Although oxidative stress has been implicated in aging and disease, there is a school of thought that believes using antioxidants to curb these effects can the body from adapting to the effects of exercise (6). This is not yet a theory that has been well tested in humans.
Anthocyanin Dosage & Timing
There is no recommended or standard dosage of anthocyanins. The best and healthiest way to ensure you're obtaining sufficient dietary antioxidants is by eating a diet rich in fruits and vegetables.
For some people, getting their five a day can be a struggle. Finding the time to cook healthy meals, the sometimes prohibitive cost of anthocyanin-rich foods like berries, and a dislike for the taste of fruits and vegetables can prove significant barriers to the consumption of an antioxidant rich diet. The good news is that there are a number of superfood supplements on the market that pack in a big dose of anthocyanins alongside a whole host of essential vitamins and minerals.
Recent research has determined that the effects of antioxidants are maximised in the presence of other antioxidants, so make sure you stack your source of anthocyanins with other antioxidants and flavonoids, like vitamins C and E, and and green tea.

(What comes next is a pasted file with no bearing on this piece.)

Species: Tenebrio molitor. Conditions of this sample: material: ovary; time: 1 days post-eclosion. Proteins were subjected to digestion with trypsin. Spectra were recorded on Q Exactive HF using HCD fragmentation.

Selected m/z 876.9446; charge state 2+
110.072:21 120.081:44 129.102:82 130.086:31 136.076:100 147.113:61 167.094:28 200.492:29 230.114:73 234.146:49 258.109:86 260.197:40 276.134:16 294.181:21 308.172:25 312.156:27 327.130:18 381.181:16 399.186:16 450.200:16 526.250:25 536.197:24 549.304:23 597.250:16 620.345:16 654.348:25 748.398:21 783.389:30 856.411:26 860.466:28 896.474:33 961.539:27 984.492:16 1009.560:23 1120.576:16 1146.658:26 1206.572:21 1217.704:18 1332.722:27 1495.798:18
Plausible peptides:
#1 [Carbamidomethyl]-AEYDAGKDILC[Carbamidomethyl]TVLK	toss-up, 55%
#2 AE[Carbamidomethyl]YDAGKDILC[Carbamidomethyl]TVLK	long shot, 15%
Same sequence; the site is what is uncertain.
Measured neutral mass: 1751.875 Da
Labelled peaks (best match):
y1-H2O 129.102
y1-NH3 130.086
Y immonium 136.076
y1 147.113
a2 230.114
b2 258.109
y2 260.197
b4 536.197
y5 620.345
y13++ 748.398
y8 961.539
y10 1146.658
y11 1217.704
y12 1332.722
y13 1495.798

(1)He J, Giusti MM. Anthocyanins: natural colorants with health-promoting properties. Annu Rev Food Sci Technol. 2010;1:163-87.
(2) Clarkson PM, Thompson HS. Antioxidants: what role do they play in physical activity and health? Am J Clin Nutr. 2000 Aug;72(2 Suppl):637S-46S.
(3) Yang M, Koo SI, Song WO, Chun OK. Food matrix affecting anthocyanin bioavailability: review. Curr Med Chem. 2011;18(2):291-300.
(4) Hribar U, Ulrih NP. The metabolism of anthocyanins. Curr Drug Metab. 2014 Jan;15(1):3-13.
(5) Williams RJ, Spencer PE, Rice-Evans C. Flavonoids: antioxidants or signalling molecules? Volume 36, Issue 7, 1 April 2004, Pages 838–849
(6) Michael Ristow, Kim Zarse. How increased oxidative stress promotes longevity and metabolic health: The concept of mitochondrial hormesis (mitohormesis). Experimental Gerontology 45 (2010) 410–418